• Related Art
  • As processor clock speeds continue to increase at an exponential rate and the price of semiconductor memories continues to fall, it is becoming possible to incorporate larger amounts of processing power and semiconductor memory into secondary storage devices, such as disk drives. This additional processing power and memory is being used to buffer requests into secondary storage devices in order to minimize the number of accesses to rotating storage. Accessing rotating storage can severely limit processor performance because at current processor clock speeds it is possible to execute millions of instructions in the time it takes to retrieve a single block of data from rotating storage.
  • Unfortunately, protocols that are typically used by computers to communicate with secondary storage systems were designed presuming that the secondary storage systems possess very little processing power and semiconductor memory. Common protocols, such as the SCSI protocol, present device-specific commands at the block-level. For example, a read operation to a disk may include a device number that identifies a disk to which the read operation is directed, and a block or track number, which specifies the block or track that is to be retrieved from the disk during the read operation.
  • Upon receiving a block-level command, intelligent secondary storage systems typically process the command using a software emulator that emulates an unsophisticated disk drive. This software emulator uses the block-level request to lookup entries in a cache of disk blocks that are maintained within semiconductor memory in the secondary storage system. In some cases, this block-level access ultimately results in an access to the disk. This access to the disk must pass through a device driver for the disk, which converts the access back into a form that is suitable for communication with the disk.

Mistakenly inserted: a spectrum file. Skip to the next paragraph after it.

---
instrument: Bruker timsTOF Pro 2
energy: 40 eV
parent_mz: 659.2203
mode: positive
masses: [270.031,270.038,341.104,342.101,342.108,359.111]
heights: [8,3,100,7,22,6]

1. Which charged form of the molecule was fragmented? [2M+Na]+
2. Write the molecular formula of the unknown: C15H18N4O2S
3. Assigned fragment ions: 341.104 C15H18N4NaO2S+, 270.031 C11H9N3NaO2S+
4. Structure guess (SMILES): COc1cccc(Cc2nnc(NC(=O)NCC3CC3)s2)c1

• Consequently, many of the processing operations performed by an intelligent secondary storage system are spent undoing a conversion into a block-level format and then redoing the conversion to create a request for the disk drive.
  • What is needed is an intelligent secondary storage system that is able to process higher-level file access commands so that lower-level format conversion operations do not need to be undone and then redone by the storage system.
  • However, if such a storage system is developed, this storage system would only be compatible with computer systems that are configured to send higher-level file access commands to a storage device. Such a storage system would not be compatible with existing computer systems that provide commands in a block-level format.
  • The document US-A-5 619 690 discloses a system in which a computer can send access requests to a disk storage both in a high-level file system access format and in a block-level format
  • What is needed is an intelligent storage system that is able to process both higher-level file access commands and lower-level block access commands.
  • SUMMARY
  • The present invention is defined by the independent claims.